By conjuring a free spirit of any force (the lower the easier), or by taking the Ally Conjuration metamagic (and spending a whopping 8 karma and 500 ), you can create/conjure an inhabitation spirit (preferably with Elemental Aura) and put it in a weapon. That weapon now is treated as Dual Natured, being able to be used against spirits and projecting mages more effectively (good for the group's Street Sam).
Now, since the spirit itself isn't making the attack, the rules become a little interesting at this point. If the spirit made the attack, the weapon would gain a +4 DV and all damage would become elemental in nature. If the weapon is attacked, the attacker has to save vs. a DV equal to the spirit's force (elemental damage as well). By a strict reading of the rules, the weapon would in fact gain no damage bonus; it would simply allow mundanes to attack spirits/manifested/astral forms and ignore their ItNW.
(Disclaimer!: House Rule Ahead!) I believe that if the spirit so inhabiting had the Energy Aura power, a safe, non-game-breaking compromise would be to allow the spirit's force to be added onto the weapon damage (Elemental effects as normal). This, however, is not needed. (/House Rule)
Theorhetically, you could simulate a lightsaber (or like weapon) under similar conditions. Inhabitation spirit with Elemental Aura (Any, Light would be fitting) and Natural Weapon inhabiting a metallic cylinder/sword hilt. The spirit manifests (not like astral manifestation, more like Spirit Mask) its Natural Weapon as a beam of energy, and whammo!
This would also be able to simulate various intelligent weapons throughout myth. The spirit can only talk through the weapon (to whomever is wielding the blade), ect.
The same technique can be used to gain the use of certain powers under certain situations (and to simulate items of significant power as seen in lore and myth), simply by causing an inhabitation spirit with certain powers to inhabit various objects. To make the deal more palatable for some casters, you could promise the freedom of the spirit after a number of tasks have been completed (either the favors owed by the Binding test, or a new number after forcing the spirit to inhabit the object).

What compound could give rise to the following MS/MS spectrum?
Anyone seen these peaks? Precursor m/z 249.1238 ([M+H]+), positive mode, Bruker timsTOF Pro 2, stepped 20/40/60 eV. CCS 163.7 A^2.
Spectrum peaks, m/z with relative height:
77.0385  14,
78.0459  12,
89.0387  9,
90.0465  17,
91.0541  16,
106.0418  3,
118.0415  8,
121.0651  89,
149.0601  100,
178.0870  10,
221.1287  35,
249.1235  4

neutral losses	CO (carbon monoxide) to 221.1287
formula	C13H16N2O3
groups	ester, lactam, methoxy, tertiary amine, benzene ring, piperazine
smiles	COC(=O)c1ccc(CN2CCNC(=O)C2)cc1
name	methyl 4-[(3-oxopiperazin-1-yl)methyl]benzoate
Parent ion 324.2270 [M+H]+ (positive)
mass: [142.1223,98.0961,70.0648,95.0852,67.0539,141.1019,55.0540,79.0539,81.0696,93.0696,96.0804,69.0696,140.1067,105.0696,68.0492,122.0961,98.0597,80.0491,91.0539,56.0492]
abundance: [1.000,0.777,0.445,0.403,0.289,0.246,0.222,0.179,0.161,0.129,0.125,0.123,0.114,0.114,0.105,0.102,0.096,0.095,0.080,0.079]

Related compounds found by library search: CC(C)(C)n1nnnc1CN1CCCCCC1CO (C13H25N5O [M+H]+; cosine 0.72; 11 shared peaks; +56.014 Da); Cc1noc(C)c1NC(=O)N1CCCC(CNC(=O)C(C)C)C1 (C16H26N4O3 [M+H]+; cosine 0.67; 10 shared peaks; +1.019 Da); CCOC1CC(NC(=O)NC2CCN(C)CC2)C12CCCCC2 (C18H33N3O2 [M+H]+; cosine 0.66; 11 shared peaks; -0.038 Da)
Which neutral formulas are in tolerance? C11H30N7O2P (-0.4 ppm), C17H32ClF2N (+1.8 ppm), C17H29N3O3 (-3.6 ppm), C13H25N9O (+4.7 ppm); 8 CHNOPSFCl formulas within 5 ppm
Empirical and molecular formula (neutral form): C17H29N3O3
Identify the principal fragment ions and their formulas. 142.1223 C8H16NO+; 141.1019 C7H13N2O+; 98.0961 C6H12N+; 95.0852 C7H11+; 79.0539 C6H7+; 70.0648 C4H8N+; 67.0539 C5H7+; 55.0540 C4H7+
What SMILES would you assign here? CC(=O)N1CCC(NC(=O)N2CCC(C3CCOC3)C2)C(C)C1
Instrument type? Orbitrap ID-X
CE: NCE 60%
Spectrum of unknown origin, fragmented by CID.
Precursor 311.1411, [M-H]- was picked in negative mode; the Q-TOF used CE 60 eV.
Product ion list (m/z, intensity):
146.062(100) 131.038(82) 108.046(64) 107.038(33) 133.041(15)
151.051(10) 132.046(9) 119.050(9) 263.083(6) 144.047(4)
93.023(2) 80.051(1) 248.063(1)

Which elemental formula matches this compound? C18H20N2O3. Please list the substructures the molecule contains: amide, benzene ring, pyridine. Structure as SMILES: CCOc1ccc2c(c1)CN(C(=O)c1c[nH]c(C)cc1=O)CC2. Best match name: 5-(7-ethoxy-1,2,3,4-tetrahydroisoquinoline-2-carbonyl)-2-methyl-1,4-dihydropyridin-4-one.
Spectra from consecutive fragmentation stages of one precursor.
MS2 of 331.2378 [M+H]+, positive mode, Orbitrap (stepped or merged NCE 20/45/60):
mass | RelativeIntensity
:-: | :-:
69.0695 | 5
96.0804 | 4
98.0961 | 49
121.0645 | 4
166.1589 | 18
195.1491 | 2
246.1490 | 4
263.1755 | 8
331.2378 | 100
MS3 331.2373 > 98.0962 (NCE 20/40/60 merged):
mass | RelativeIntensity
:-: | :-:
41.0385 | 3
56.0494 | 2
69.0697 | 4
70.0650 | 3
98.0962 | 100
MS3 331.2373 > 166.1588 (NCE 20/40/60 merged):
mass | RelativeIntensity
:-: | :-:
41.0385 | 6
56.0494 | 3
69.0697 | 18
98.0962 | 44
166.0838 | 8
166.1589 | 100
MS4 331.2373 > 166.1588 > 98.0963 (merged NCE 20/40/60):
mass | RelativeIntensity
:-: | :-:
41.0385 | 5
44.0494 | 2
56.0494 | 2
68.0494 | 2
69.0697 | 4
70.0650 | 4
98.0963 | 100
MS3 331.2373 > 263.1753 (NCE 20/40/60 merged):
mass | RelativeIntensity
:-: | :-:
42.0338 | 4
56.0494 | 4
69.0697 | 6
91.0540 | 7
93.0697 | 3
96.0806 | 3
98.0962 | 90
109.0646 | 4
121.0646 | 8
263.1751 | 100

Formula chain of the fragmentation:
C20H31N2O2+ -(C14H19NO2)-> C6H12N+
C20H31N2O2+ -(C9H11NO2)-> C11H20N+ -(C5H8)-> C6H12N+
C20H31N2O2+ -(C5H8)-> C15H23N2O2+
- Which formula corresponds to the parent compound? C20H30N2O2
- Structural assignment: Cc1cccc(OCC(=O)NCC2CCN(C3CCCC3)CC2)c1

Example: Bob, the wise-cracking skull in the Dresden files can be best surmised as an Inhabitation Guidance spirit of force 8+ taking residence in a human skull.
The above concepts are best implemented by mystic adepts; summoning, binding, and "enchanting" their own weapons and equipment.
2) Free Spirits:
This section is mainly for a discussion of free spirit PCs. Through my reading of free spirit rules in Runner's Companion, it would appear the game designers have something against the use of free spirit PCs.
The average 400 BP free spirit PC would be able to replicate roughly a force 2.5 spirit (meaning he could have all the stats of a force 2 spirit, with slightly higher force and some additional skills/abilities), whereas Street Magic tells us that free spirits of such, /ahem, delicate nature are very rare (from a bound - to - free status: most bound spirits that become free are F6+).
Not only that, but the power selection seems more like punishment than an option list. A standard bound spirit going free retains all their powers, and gains more depending on their new Edge, as opposed to free spirit PCs gaining "Spirit Points" (similar to adept's power points) equal to their Edge, and the average power costs 1.6 (rounded up).
I guess the "power" available from playing a free spirit helps mitigate the hate directed towards them, but honestly, if you've only got ~11 boxes in either of your condition monitors, you've got to expect to get disrupted almost every 'run, unless you go for the Concealment power and hope you aren't even seen. On the bright side, you're almost impossible to permanently banish (
Upon writing this, it occurs to me I wouldn't have such a problem with free spirit PCs if they had instead called them Wild Spirit PCs, since wild spirits follow so many fewer of the "known rules" of spirits.
3) Theorhetical Application of Above: